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All we can wish for, to secure success,
539 With large advantage, here, our arms poffess : See, in the ranks of every common band, Where Rome's illustrious names for soldiers stand. Could the great dead revisit life again, For us, once more, the Decii would be Nain; 535 The Curii, and Camilli, might we boast, Proud to be mingled in this noblest host. If men, if multitudes, can make us strong, Behold what tribes unnumber'd march along! Where-e'er the Zodiac turns its radiant round, Where-ever earth, or people, can be found ; To us the nations issue forth in swarms, And in Rome's cause all human nature arms. What then remains, but that our wings inclose, Within their ample folds, our shrinking foes ? 545 Thousands, and thousands, useless, may we spare ; Yon handful will not half employ our war. Think, from the summit of the Roman wall, You hear our loud-lamenting matrons call; Think with what tears, what lifted hands, they fue, 550 And place their last, their only hopes in you. Imagine kneeling age before you spread, Each hoary reverend majestic head; Imagine, Rome herself your aid implor’d, To save her from a proud imperious lord.
555 Think how the present age, how that to come, What multitudes from you expect their doom : On your fuccefs dependent all rely; These to be born in freedom, those to die.
Think (if there be a thought can move you more, 568
you behold (were such a posture meet)
570 Thus while he spoke, the faithful legions round, With indignation caught the mournful sound; Falsely, they think, his fears those dangers view, But vow to die, ere Cæsar proves them true. What differing thoughts the various hosts incite,
575 And urge their deadly ardour for the fight! Those bold ambition kindles into rage, And these their fears for liberty engage. How shall this day the peopled earth deface, Prevent mankind, and rob the growing race ! 580 Though all the years to come should roll in peace, And future ages bring their whole increase ; Though nature all her genial powers employ, All shall not yield what these curst hands destroy. Soon shall the greatness of the Roman name, 585 To unbelieving ears, be told by fame; Low shall the mighty Latian towers be laid, And ruins crown our Alban mountain's head; While yearly magistrates, in turns compelld To lodge by night upon th' uncover'd field, 590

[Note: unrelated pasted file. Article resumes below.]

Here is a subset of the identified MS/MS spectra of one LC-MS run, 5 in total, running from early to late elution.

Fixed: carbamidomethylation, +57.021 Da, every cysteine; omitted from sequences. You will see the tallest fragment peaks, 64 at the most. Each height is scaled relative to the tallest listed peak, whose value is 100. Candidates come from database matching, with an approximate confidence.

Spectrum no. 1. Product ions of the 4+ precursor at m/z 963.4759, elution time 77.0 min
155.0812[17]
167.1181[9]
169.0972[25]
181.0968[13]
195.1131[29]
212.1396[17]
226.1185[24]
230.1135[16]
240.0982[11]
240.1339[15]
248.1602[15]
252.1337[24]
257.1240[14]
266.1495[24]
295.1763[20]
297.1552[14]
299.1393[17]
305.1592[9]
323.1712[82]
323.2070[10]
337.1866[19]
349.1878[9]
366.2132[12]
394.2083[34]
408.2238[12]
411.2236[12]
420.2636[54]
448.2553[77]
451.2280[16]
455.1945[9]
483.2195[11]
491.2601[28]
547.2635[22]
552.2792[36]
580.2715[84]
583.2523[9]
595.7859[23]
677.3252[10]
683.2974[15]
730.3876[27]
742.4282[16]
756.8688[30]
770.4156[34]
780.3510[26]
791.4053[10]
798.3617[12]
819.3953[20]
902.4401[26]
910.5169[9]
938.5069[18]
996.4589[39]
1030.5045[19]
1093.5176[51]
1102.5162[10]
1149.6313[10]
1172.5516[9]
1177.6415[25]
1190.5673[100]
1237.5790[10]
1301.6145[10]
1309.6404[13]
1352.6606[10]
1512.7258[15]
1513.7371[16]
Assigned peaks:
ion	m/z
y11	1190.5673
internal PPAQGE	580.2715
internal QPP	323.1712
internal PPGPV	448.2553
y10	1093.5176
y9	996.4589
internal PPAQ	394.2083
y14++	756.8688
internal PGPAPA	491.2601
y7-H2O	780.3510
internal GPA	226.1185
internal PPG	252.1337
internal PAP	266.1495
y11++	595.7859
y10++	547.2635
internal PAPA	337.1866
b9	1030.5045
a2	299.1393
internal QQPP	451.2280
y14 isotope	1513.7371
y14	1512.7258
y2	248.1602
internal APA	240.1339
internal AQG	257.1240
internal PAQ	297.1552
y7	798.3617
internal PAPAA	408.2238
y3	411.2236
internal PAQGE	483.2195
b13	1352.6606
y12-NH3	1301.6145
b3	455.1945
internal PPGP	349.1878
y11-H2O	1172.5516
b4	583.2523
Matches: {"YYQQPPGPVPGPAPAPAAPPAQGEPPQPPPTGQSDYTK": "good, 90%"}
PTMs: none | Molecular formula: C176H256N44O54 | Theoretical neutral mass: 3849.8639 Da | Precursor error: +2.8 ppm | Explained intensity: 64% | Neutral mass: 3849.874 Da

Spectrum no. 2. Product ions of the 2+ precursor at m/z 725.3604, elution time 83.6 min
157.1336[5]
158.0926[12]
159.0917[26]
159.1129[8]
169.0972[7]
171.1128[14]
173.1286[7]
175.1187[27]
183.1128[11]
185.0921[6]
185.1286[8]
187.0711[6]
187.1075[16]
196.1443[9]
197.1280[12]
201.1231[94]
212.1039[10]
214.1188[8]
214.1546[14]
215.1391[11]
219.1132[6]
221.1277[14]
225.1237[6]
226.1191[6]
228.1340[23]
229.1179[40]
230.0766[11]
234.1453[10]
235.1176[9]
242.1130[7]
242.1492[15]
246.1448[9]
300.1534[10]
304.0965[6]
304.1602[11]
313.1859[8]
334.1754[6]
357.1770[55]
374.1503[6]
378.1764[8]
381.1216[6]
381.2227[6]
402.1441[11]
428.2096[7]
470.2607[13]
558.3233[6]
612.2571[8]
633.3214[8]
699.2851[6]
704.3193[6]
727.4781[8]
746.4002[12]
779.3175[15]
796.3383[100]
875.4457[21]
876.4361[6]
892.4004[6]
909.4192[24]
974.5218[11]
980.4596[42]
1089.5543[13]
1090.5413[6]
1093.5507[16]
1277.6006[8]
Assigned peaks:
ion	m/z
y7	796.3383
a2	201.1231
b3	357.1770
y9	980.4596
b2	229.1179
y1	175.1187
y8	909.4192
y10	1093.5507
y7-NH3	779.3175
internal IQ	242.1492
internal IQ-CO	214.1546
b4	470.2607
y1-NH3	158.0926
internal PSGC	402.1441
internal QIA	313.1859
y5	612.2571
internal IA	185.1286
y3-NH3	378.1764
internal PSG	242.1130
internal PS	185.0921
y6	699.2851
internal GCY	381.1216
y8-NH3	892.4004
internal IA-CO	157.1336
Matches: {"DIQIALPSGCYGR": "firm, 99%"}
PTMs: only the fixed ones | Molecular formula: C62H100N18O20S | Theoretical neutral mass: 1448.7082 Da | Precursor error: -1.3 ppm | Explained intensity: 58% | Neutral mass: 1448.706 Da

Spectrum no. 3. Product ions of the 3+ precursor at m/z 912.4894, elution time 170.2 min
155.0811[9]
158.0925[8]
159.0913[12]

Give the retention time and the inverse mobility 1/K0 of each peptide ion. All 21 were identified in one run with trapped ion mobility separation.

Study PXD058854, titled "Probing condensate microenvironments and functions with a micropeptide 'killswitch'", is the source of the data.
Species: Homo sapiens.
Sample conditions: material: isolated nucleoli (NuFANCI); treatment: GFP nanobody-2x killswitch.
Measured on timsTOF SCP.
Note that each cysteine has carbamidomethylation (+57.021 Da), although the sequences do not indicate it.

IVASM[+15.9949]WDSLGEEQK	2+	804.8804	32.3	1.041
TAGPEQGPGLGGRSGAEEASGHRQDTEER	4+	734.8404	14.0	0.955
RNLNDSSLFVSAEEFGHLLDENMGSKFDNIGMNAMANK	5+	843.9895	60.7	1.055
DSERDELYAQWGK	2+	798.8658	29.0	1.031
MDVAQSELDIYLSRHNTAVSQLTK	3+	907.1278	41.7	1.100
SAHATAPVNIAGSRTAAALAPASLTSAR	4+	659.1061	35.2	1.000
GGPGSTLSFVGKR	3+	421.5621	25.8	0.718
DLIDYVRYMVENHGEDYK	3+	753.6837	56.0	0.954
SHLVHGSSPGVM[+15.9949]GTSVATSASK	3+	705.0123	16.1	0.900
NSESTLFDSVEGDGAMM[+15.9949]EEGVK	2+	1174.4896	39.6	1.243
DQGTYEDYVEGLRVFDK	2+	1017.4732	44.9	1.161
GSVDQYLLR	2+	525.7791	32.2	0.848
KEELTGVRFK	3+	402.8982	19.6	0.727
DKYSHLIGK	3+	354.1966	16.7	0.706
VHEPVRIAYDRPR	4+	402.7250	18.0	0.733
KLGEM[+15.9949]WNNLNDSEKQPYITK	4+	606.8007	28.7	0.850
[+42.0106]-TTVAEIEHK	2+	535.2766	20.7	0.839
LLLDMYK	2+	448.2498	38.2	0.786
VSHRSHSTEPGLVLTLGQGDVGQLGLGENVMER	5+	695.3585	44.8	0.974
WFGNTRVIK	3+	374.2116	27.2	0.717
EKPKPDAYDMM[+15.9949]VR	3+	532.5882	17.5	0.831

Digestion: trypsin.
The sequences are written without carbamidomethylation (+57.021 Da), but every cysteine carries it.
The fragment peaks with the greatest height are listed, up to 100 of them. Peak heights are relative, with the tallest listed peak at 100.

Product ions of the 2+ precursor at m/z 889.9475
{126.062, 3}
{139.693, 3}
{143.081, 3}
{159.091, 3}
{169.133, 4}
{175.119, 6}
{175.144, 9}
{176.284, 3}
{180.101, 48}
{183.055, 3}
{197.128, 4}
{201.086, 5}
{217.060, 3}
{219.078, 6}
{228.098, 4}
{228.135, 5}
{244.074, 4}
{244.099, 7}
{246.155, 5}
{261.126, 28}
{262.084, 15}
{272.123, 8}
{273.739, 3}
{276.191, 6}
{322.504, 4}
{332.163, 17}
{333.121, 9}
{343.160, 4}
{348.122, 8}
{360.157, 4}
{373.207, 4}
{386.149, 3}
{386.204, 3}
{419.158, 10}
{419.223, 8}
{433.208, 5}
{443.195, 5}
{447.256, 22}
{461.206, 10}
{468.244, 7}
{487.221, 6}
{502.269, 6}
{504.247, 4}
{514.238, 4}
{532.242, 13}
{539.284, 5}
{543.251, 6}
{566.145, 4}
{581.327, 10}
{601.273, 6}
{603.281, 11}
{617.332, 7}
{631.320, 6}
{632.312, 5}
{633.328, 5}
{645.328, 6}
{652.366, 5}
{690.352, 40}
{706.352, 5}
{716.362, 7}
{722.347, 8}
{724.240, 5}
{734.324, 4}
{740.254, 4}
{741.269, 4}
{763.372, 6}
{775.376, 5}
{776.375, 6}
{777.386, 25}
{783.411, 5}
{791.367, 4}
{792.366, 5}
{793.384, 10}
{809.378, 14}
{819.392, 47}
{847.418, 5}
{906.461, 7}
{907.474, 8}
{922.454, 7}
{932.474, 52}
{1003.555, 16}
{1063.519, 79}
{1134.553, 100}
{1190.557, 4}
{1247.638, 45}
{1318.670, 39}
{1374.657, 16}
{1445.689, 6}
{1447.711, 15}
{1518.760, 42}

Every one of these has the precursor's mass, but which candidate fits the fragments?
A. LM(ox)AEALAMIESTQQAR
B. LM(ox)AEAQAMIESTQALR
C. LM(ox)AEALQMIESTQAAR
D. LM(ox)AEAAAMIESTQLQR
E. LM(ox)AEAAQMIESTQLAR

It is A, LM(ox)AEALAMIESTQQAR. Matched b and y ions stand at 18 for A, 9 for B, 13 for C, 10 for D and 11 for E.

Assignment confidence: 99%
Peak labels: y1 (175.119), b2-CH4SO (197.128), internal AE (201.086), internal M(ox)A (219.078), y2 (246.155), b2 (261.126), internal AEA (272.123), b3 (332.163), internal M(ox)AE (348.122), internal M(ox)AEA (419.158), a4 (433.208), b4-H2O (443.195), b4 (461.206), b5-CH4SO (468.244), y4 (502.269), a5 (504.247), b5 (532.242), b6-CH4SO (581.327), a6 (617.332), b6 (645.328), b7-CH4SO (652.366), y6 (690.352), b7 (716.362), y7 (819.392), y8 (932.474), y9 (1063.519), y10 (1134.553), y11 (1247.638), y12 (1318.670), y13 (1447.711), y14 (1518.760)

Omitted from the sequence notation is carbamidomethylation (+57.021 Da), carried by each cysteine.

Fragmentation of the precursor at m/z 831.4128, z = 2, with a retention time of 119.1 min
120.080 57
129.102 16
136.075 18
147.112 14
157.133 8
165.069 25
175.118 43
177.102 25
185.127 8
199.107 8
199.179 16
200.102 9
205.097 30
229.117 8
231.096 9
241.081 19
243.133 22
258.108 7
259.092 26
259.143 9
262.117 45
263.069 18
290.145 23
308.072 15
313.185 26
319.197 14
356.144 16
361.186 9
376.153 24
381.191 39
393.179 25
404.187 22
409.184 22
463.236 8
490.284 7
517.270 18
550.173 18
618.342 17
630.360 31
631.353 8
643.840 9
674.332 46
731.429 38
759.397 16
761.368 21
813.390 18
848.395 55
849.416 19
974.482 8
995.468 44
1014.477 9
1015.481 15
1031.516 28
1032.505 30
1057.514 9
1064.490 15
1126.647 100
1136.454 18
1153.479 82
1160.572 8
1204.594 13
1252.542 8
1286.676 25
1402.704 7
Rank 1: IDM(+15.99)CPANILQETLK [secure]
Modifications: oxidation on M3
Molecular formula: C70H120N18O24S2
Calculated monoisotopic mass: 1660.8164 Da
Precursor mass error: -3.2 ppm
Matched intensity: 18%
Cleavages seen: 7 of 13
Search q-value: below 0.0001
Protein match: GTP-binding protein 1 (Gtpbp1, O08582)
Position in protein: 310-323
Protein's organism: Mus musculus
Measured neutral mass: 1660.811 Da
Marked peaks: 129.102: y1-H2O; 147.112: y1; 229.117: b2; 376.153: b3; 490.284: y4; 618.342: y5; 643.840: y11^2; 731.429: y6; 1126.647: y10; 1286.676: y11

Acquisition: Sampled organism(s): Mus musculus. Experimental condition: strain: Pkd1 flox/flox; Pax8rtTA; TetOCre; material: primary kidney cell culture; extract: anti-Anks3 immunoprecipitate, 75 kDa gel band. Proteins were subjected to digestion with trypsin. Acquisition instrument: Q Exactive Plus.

Shall at old doting Numa's laws repine,
620 Our growing empire ran its rapid course!
Still every year
with new success was crown'd, And conquering chiefs enlarge the Latian bound; Till Rome stood mistress of the world confess'd, From the gray orient, to the ruddy west; From pole to pole, her wide dominions run, Where-e'er the stars, or brighter Phæbus fhone; As heaven and earth were made for her alone. But now, behold, how fortune tears away The gift of ages in one fatal day! One day shakes off the vanquish'd Indians chain, And turns the wandering Dää loose again : No longer shall the victor consul now Trace our Sarmatian cities with the plow : Exulting Parthia shall her slaughters boast, 635 Nor feel the vengeance due to Crassus' ghost. While liberty, long wearied by our crimes, Forsakes us for some better barbarous climes; Beyond the Rhine and Tanaïs the flies, To snowy mountains, and to frozen skies; While Rome, who long pursued that chiefest good, O’er fields of Naughter, and through seas of blood, In slavery, her abject state shall mourn, „Nor dare to hope the goddess will return. Why were we ever free? Oh why has heaven A short-liv'd transitory blessing given ? Of thee, first Brutus, juftly we complain! Why didst thou break thy groaning country's chain, And end the proud lascivious tyrant's reign? Why did thy patriot hand on Rome bestow Laws, and her consuls righteous rule to know?
In servitude more happy had we been,
rays adorn'd, with thunders arm’d they stand,